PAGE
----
Then, after having shown just what has led to his longevity - also heaping plenty of praise on Noel during his set. At 9.30pm, it's time for tonight's main event (which surprisingly, is the very first time that Gallagher has ever had top billing in Bristol on his own)! With excited, giddy and passionate superfans stood against the guard rails - many of whom are wearing Noel Gallagher or Oasis t-shirts - another nod to his heritage comes in the form of Manchester City F.C. flags (Noel's beloved football team), which are draped over the amps onstage. Coolly striding out with his High Flying Birds in tow, and hitting all the right notes with a combination of powerful musicianship and confident vocals throughout. The fighting fit headliners start with the first four tracks from Gallagher's latest, favourably-received, leftfield excavating and 'bursting bubbles of perception' third LP, Who Built The Moon? (which also marked a record-breaking 10th consecutive Number One Album for Noel - 7 with Oasis + 3 solo chart-toppers - and studio-wise, is the album that he had "the most fun making"). These include the opener and predominantly instrumental Fort Knox, the toe-tapping Holy Mountain, the funky ballast / Northern Soul of Keep On Reaching and the dreamily blissful / intergalactic It's A Beautiful World - the latter of which, I strongly believe is one of the most accomplished and special songs that Noel has ever penned. And, with a proven track record and not wanting to rest on his laurels, if beginning in this way was any kind of litmus test, then with full-bodied, crisp audio and dazzling light displays, so far, the experience has been truly magical!
Proving how great minds think alike and just as Weller did earlier, on one occasion, when acknowledging / conversing with the audience, Gallagher - who has admirably adapted into his role as a charismatic and engaging frontman, and can more than hold his own - also adopts a Bristolian accent and asks: "Alright my lovers?" This generates much laughter from The Downs gathering and whenever working the crowd, lots more amusing banter / wisecracking would ensue as the night progressed, typical of the renowned sense of humour, unapologetic sharp wit and candour, that Noel always doles out during his opinionated and unmissable interviews. Next up, we have a few additional solo tracks showcasing the rockier and more contemplative / confessional sides of Gallagher's music, with a blazing In The Heat Of The Moment, as well as incandescent interpretations of If I Had A Gun... and Dream On. Before a one-two punch of all-time Oasis classics, Little By Little, and the standalone single, Whatever, which sees everyone in the vast scenic grounds erupt in full voice, singing their hearts out.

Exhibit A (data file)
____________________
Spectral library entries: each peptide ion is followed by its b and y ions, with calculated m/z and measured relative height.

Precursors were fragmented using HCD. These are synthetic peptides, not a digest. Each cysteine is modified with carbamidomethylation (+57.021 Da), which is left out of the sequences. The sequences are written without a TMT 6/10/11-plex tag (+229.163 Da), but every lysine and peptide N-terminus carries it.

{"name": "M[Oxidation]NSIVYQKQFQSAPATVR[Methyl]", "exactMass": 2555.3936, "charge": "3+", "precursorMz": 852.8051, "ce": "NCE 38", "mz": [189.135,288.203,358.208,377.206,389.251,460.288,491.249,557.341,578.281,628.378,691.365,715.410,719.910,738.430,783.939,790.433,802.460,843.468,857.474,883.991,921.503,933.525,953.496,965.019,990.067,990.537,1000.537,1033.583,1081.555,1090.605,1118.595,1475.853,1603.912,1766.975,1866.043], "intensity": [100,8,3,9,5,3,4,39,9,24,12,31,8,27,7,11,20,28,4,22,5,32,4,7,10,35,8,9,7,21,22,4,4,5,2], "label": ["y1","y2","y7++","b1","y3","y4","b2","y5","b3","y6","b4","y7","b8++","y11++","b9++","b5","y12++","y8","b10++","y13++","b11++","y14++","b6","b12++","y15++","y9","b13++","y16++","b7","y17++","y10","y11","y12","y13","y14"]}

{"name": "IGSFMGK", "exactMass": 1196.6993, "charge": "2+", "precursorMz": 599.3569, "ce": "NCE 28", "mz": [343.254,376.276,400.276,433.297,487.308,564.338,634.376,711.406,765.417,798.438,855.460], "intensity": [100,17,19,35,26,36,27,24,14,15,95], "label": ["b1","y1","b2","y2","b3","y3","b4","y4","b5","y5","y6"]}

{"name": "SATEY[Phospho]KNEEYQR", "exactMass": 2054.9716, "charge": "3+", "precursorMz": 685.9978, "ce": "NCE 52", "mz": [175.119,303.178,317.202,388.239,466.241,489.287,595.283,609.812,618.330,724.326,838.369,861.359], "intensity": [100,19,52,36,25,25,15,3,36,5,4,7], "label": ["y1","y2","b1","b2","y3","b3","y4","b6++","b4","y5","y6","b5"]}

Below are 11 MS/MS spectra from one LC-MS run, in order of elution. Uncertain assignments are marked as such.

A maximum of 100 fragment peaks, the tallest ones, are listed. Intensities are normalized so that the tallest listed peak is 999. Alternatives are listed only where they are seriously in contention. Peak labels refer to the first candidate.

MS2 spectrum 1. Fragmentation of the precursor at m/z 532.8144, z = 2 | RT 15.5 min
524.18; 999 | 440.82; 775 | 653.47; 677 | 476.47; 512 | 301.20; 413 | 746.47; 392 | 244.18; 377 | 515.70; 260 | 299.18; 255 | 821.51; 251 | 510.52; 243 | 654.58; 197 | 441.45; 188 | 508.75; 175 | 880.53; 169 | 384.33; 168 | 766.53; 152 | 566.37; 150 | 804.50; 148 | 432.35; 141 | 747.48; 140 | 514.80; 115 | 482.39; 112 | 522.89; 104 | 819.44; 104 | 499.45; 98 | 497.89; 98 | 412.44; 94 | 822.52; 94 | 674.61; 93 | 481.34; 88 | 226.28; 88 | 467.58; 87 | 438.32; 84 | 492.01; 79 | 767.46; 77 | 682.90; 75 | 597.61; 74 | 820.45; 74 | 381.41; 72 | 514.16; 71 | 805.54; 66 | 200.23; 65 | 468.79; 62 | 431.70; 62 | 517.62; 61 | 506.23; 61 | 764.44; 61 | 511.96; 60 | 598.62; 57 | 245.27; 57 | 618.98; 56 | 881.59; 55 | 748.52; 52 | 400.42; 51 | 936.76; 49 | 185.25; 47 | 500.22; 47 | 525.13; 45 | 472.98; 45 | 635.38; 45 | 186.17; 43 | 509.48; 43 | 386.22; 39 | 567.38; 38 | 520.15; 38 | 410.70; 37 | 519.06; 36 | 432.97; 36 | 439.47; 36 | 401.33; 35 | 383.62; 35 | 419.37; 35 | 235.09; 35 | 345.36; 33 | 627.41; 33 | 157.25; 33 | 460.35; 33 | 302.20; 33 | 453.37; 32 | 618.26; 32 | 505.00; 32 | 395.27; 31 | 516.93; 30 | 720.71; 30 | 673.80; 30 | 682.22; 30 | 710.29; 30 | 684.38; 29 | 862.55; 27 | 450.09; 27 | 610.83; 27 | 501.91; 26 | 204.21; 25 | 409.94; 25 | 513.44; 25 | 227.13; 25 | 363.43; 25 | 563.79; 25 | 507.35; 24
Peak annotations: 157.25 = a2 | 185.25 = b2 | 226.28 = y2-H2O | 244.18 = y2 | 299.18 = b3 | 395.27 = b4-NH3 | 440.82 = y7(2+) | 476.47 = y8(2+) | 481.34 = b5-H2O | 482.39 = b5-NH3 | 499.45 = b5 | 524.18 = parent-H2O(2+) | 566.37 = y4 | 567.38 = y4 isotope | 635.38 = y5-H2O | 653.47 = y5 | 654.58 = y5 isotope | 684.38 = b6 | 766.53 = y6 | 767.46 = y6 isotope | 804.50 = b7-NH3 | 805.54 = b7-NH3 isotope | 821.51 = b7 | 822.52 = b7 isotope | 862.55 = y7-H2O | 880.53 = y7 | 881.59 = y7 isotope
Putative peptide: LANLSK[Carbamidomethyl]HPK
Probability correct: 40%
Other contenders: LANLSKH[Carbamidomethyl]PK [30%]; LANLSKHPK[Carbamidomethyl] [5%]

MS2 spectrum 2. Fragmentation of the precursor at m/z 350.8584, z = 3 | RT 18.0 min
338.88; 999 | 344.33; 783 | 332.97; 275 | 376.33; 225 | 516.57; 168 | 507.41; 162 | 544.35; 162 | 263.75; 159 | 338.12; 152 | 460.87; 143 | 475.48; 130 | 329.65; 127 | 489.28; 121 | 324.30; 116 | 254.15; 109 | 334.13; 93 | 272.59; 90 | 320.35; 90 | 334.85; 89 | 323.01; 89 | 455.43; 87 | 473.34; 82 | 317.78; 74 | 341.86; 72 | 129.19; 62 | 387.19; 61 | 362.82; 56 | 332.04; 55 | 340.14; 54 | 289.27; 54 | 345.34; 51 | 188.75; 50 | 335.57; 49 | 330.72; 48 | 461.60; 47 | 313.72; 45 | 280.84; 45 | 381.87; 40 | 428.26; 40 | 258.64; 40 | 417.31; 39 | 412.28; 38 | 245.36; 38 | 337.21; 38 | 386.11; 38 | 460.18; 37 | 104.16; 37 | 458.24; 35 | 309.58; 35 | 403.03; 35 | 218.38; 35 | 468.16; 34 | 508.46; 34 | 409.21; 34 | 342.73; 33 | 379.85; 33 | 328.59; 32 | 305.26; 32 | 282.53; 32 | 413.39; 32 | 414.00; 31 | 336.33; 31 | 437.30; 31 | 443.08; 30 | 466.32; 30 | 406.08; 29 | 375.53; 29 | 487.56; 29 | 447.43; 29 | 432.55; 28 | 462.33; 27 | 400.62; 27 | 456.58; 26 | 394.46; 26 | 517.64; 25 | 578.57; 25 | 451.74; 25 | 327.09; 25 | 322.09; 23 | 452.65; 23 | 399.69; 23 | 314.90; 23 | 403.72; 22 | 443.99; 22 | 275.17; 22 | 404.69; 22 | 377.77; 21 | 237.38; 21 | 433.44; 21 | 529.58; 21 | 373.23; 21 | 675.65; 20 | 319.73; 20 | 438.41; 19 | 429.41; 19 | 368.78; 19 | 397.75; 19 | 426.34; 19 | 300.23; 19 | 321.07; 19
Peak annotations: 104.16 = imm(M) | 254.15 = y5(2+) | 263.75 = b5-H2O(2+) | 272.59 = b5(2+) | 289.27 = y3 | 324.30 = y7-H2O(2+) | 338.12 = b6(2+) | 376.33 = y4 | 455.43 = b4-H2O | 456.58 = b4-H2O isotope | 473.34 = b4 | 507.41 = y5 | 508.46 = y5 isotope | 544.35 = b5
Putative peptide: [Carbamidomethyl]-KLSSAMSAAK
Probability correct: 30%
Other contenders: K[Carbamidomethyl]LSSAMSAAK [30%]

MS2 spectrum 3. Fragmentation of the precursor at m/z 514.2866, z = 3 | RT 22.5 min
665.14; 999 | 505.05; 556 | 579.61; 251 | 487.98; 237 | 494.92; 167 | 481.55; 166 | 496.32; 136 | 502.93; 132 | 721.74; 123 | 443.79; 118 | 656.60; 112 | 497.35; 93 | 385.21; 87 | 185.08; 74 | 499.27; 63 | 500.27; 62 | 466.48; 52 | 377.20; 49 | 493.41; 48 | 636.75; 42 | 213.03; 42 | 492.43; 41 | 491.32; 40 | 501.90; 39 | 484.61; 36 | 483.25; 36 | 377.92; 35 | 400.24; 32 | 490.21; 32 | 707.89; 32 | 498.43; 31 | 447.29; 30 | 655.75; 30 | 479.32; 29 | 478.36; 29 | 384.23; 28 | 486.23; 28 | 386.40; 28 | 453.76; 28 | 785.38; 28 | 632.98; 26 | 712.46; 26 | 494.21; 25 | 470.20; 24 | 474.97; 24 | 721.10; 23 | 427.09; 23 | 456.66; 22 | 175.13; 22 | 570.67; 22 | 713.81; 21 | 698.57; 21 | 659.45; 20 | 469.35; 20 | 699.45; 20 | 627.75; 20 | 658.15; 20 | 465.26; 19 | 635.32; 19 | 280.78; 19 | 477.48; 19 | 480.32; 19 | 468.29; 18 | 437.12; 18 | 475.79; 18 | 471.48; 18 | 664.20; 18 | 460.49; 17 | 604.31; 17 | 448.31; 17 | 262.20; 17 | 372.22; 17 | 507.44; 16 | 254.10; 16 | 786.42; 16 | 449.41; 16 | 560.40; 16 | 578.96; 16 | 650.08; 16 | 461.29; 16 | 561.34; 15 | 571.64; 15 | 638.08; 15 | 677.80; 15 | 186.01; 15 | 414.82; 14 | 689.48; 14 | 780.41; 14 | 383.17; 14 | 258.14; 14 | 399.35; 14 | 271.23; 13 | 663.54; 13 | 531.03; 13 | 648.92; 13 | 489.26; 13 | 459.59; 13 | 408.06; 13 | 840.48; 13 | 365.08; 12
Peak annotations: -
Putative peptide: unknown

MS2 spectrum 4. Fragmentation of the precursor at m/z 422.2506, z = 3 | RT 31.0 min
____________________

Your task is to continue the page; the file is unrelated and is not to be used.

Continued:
Splitting in 2009, due to Noel's fractious relationship / sibling rivalry with his younger brother, Liam (now relaunched as a successful solo artist in his own right), both of whom are real characters - something which is in short supply in music nowadays. It would be somewhat of an understatement to propose that Oasis are sorely missed - whose inclusivity / openness was a huge part of their communal appeal - and so it's par for the course, that both songs elicit euphoric and mass singalongs, with people echoing Gallagher's every word! With regard to his songwriting process, music and melody come first, while lyrically, although Noel is a dreamer and sometimes downplays the importance of his words.
He has long written lyrics that veer from universal truths / everyman sentiments (which also have autobiographical flashes and an eagerness to escape), to much more impressionistic imagery made up of painterly brush strokes. But, melded with melodic rock 'n' roll, they obviously continue to resonate with and touch a great deal of souls, now that Oasis' body of work has 'lived' with an audience and established such a deep, emotional and unbreakable connection. With Noel's lyrics meaning lots of different things to lots of different people.